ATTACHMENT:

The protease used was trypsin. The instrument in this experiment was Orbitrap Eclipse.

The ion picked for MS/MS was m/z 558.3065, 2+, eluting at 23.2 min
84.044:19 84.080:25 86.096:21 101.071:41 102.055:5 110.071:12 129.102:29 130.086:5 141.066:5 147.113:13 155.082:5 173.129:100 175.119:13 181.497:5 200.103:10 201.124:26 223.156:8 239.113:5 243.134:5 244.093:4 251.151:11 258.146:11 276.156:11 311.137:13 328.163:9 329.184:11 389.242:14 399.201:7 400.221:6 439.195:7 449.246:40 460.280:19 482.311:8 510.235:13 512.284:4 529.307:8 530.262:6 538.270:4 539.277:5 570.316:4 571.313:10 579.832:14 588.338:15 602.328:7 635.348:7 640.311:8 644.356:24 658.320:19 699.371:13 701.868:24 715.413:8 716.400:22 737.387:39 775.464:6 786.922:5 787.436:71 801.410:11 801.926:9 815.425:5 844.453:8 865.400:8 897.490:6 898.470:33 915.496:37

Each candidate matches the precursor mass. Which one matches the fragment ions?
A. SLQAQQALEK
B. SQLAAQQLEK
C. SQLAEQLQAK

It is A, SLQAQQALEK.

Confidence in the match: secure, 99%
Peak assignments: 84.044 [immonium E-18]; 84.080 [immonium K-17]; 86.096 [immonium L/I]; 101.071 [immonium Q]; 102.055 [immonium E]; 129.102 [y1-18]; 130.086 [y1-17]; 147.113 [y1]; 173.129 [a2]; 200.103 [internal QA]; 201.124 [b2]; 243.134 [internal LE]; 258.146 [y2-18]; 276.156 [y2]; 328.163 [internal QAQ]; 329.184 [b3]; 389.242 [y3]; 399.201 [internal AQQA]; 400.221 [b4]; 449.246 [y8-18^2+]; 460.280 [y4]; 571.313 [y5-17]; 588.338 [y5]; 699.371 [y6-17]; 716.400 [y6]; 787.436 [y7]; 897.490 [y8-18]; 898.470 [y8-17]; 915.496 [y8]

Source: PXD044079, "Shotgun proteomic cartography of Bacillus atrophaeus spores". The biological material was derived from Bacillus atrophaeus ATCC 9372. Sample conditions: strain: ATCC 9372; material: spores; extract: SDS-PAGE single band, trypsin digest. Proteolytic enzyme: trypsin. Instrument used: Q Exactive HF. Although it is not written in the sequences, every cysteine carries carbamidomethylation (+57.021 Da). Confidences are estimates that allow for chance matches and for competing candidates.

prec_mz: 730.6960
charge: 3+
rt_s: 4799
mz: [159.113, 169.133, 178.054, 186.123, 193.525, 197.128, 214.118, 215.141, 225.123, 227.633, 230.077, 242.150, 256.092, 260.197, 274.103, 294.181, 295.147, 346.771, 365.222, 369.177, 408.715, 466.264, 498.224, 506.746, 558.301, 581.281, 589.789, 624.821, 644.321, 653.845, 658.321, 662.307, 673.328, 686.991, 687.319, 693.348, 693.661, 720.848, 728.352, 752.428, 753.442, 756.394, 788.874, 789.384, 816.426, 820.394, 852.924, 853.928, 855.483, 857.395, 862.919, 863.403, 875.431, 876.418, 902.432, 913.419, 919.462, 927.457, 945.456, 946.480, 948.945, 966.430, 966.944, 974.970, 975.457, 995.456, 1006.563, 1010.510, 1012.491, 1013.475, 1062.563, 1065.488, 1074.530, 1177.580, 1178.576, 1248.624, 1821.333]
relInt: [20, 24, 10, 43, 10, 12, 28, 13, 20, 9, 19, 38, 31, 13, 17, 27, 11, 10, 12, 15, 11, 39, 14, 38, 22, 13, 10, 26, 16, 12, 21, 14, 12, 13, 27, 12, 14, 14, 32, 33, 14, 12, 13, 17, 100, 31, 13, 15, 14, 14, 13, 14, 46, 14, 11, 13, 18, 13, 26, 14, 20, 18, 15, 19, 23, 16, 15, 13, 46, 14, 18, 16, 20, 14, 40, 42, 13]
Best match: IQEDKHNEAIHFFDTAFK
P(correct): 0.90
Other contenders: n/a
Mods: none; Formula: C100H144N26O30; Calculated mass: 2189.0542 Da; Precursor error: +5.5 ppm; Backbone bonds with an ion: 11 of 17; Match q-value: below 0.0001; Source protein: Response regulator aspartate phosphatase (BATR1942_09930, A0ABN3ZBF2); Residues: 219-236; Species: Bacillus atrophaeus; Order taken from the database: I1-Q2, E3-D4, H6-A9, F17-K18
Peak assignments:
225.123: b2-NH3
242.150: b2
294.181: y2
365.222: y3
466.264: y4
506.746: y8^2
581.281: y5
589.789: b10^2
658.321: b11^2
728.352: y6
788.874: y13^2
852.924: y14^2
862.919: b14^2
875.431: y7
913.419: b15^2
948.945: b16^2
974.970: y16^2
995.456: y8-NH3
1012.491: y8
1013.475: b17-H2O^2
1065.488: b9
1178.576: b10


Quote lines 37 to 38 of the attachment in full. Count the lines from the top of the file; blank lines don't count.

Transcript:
948.945: b16^2
974.970: y16^2